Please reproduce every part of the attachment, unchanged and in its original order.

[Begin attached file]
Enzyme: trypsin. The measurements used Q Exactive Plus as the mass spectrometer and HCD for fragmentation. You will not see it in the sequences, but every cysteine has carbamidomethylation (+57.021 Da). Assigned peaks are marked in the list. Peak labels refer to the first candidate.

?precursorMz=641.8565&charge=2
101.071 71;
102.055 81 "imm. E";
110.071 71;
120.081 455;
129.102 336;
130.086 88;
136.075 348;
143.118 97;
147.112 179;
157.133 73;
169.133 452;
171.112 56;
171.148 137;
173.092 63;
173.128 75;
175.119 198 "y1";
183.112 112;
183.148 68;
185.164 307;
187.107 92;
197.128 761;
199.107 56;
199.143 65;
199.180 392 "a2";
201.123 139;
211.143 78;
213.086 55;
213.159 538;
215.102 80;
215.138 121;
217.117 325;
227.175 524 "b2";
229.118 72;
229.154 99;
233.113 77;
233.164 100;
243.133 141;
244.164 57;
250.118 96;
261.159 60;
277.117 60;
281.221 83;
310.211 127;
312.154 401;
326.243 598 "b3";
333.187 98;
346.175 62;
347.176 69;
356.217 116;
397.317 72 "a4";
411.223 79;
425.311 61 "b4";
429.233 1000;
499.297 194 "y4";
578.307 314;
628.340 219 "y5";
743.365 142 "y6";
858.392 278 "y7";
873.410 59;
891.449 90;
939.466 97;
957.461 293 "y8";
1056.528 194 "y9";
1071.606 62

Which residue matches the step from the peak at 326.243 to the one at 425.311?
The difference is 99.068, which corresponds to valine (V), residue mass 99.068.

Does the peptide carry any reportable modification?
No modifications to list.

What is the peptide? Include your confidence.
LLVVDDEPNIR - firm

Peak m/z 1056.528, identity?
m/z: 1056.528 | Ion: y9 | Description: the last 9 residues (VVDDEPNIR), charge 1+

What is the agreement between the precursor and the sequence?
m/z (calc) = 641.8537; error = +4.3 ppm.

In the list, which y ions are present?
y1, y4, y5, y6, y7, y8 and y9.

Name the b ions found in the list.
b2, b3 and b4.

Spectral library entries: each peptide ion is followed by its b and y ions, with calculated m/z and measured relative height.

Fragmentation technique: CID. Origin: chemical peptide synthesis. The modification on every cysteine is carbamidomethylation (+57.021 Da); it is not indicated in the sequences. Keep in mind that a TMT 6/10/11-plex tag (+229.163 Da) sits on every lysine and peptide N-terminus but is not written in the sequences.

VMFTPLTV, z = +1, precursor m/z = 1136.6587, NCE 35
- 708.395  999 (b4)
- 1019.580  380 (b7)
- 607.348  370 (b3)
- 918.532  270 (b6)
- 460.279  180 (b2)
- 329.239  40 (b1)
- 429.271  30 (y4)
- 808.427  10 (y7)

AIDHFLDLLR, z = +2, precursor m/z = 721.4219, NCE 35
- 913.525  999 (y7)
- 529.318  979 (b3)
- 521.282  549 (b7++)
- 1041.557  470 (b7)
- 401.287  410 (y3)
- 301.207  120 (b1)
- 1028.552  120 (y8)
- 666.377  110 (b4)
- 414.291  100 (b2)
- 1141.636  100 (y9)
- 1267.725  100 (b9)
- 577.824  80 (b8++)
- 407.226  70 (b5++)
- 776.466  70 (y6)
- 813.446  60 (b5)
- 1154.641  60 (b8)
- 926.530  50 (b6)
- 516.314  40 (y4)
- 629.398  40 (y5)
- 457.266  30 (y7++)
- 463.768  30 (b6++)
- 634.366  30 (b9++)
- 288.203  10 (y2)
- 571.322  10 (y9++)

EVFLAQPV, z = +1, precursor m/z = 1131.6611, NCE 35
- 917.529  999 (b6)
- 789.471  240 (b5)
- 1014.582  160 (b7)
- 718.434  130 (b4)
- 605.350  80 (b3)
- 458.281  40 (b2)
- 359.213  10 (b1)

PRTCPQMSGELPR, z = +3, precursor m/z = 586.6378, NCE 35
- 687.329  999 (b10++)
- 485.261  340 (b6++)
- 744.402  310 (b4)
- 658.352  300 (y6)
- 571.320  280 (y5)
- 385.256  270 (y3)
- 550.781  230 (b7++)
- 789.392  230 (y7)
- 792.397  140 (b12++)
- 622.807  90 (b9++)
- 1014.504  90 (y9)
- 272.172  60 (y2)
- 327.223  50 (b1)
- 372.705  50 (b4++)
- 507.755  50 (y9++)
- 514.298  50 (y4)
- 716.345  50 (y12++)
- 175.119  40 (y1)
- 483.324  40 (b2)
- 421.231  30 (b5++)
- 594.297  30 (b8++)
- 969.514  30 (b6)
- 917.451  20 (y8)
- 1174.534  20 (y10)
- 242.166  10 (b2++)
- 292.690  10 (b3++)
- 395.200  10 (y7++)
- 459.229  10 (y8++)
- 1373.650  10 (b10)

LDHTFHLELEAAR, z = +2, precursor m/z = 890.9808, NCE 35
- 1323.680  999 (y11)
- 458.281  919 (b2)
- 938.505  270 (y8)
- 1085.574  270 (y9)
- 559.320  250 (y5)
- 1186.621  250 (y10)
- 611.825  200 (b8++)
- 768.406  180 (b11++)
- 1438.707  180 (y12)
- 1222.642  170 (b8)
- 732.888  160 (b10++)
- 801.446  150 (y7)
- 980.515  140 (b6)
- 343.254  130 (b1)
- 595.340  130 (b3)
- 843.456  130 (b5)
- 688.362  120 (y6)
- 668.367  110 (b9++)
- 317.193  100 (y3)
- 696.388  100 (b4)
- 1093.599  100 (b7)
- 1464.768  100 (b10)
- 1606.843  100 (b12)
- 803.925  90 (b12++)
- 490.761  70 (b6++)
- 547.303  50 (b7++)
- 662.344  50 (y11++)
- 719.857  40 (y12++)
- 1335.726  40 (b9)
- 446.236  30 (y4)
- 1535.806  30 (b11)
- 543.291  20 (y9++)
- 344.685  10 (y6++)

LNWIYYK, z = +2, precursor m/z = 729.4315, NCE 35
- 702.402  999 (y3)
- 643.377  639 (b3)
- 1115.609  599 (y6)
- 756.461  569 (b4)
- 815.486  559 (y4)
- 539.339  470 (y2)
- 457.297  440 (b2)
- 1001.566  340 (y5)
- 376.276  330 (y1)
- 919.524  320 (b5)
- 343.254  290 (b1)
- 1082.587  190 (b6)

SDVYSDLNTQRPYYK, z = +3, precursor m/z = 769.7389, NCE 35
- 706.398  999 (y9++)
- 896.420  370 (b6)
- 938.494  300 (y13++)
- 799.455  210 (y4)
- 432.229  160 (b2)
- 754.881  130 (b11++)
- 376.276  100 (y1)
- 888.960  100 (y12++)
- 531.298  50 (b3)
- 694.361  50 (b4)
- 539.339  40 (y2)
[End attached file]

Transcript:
Enzyme: trypsin. The measurements used Q Exactive Plus as the mass spectrometer and HCD for fragmentation. You will not see it in the sequences, but every cysteine has carbamidomethylation (+57.021 Da). Assigned peaks are marked in the list. Peak labels refer to the first candidate.

?precursorMz=641.8565&charge=2
101.071 71;
102.055 81 "imm. E";
110.071 71;
120.081 455;
129.102 336;
130.086 88;
136.075 348;
143.118 97;
147.112 179;
157.133 73;
169.133 452;
171.112 56;
171.148 137;
173.092 63;
173.128 75;
175.119 198 "y1";
183.112 112;
183.148 68;
185.164 307;
187.107 92;
197.128 761;
199.107 56;
199.143 65;
199.180 392 "a2";
201.123 139;
211.143 78;
213.086 55;
213.159 538;
215.102 80;
215.138 121;
217.117 325;
227.175 524 "b2";
229.118 72;
229.154 99;
233.113 77;
233.164 100;
243.133 141;
244.164 57;
250.118 96;
261.159 60;
277.117 60;
281.221 83;
310.211 127;
312.154 401;
326.243 598 "b3";
333.187 98;
346.175 62;
347.176 69;
356.217 116;
397.317 72 "a4";
411.223 79;
425.311 61 "b4";
429.233 1000;
499.297 194 "y4";
578.307 314;
628.340 219 "y5";
743.365 142 "y6";
858.392 278 "y7";
873.410 59;
891.449 90;
939.466 97;
957.461 293 "y8";
1056.528 194 "y9";
1071.606 62

Which residue matches the step from the peak at 326.243 to the one at 425.311?
The difference is 99.068, which corresponds to valine (V), residue mass 99.068.

Does the peptide carry any reportable modification?
No modifications to list.

What is the peptide? Include your confidence.
LLVVDDEPNIR - firm

Peak m/z 1056.528, identity?
m/z: 1056.528 | Ion: y9 | Description: the last 9 residues (VVDDEPNIR), charge 1+

What is the agreement between the precursor and the sequence?
m/z (calc) = 641.8537; error = +4.3 ppm.

In the list, which y ions are present?
y1, y4, y5, y6, y7, y8 and y9.

Name the b ions found in the list.
b2, b3 and b4.

Spectral library entries: each peptide ion is followed by its b and y ions, with calculated m/z and measured relative height.

Fragmentation technique: CID. Origin: chemical peptide synthesis. The modification on every cysteine is carbamidomethylation (+57.021 Da); it is not indicated in the sequences. Keep in mind that a TMT 6/10/11-plex tag (+229.163 Da) sits on every lysine and peptide N-terminus but is not written in the sequences.

VMFTPLTV, z = +1, precursor m/z = 1136.6587, NCE 35
- 708.395  999 (b4)
- 1019.580  380 (b7)
- 607.348  370 (b3)
- 918.532  270 (b6)
- 460.279  180 (b2)
- 329.239  40 (b1)
- 429.271  30 (y4)
- 808.427  10 (y7)

AIDHFLDLLR, z = +2, precursor m/z = 721.4219, NCE 35
- 913.525  999 (y7)
- 529.318  979 (b3)
- 521.282  549 (b7++)
- 1041.557  470 (b7)
- 401.287  410 (y3)
- 301.207  120 (b1)
- 1028.552  120 (y8)
- 666.377  110 (b4)
- 414.291  100 (b2)
- 1141.636  100 (y9)
- 1267.725  100 (b9)
- 577.824  80 (b8++)
- 407.226  70 (b5++)
- 776.466  70 (y6)
- 813.446  60 (b5)
- 1154.641  60 (b8)
- 926.530  50 (b6)
- 516.314  40 (y4)
- 629.398  40 (y5)
- 457.266  30 (y7++)
- 463.768  30 (b6++)
- 634.366  30 (b9++)
- 288.203  10 (y2)
- 571.322  10 (y9++)

EVFLAQPV, z = +1, precursor m/z = 1131.6611, NCE 35
- 917.529  999 (b6)
- 789.471  240 (b5)
- 1014.582  160 (b7)
- 718.434  130 (b4)
- 605.350  80 (b3)
- 458.281  40 (b2)
- 359.213  10 (b1)

PRTCPQMSGELPR, z = +3, precursor m/z = 586.6378, NCE 35
- 687.329  999 (b10++)
- 485.261  340 (b6++)
- 744.402  310 (b4)
- 658.352  300 (y6)
- 571.320  280 (y5)
- 385.256  270 (y3)
- 550.781  230 (b7++)
- 789.392  230 (y7)
- 792.397  140 (b12++)
- 622.807  90 (b9++)
- 1014.504  90 (y9)
- 272.172  60 (y2)
- 327.223  50 (b1)
- 372.705  50 (b4++)
- 507.755  50 (y9++)
- 514.298  50 (y4)
- 716.345  50 (y12++)
- 175.119  40 (y1)
- 483.324  40 (b2)
- 421.231  30 (b5++)
- 594.297  30 (b8++)
- 969.514  30 (b6)
- 917.451  20 (y8)
- 1174.534  20 (y10)
- 242.166  10 (b2++)
- 292.690  10 (b3++)
- 395.200  10 (y7++)
- 459.229  10 (y8++)
- 1373.650  10 (b10)

LDHTFHLELEAAR, z = +2, precursor m/z = 890.9808, NCE 35
- 1323.680  999 (y11)
- 458.281  919 (b2)
- 938.505  270 (y8)
- 1085.574  270 (y9)
- 559.320  250 (y5)
- 1186.621  250 (y10)
- 611.825  200 (b8++)
- 768.406  180 (b11++)
- 1438.707  180 (y12)
- 1222.642  170 (b8)
- 732.888  160 (b10++)
- 801.446  150 (y7)
- 980.515  140 (b6)
- 343.254  130 (b1)
- 595.340  130 (b3)
- 843.456  130 (b5)
- 688.362  120 (y6)
- 668.367  110 (b9++)
- 317.193  100 (y3)
- 696.388  100 (b4)
- 1093.599  100 (b7)
- 1464.768  100 (b10)
- 1606.843  100 (b12)
- 803.925  90 (b12++)
- 490.761  70 (b6++)
- 547.303  50 (b7++)
- 662.344  50 (y11++)
- 719.857  40 (y12++)
- 1335.726  40 (b9)
- 446.236  30 (y4)
- 1535.806  30 (b11)
- 543.291  20 (y9++)
- 344.685  10 (y6++)

LNWIYYK, z = +2, precursor m/z = 729.4315, NCE 35
- 702.402  999 (y3)
- 643.377  639 (b3)
- 1115.609  599 (y6)
- 756.461  569 (b4)
- 815.486  559 (y4)
- 539.339  470 (y2)
- 457.297  440 (b2)
- 1001.566  340 (y5)
- 376.276  330 (y1)
- 919.524  320 (b5)
- 343.254  290 (b1)
- 1082.587  190 (b6)

SDVYSDLNTQRPYYK, z = +3, precursor m/z = 769.7389, NCE 35
- 706.398  999 (y9++)
- 896.420  370 (b6)
- 938.494  300 (y13++)
- 799.455  210 (y4)
- 432.229  160 (b2)
- 754.881  130 (b11++)
- 376.276  100 (y1)
- 888.960  100 (y12++)
- 531.298  50 (b3)
- 694.361  50 (b4)
- 539.339  40 (y2)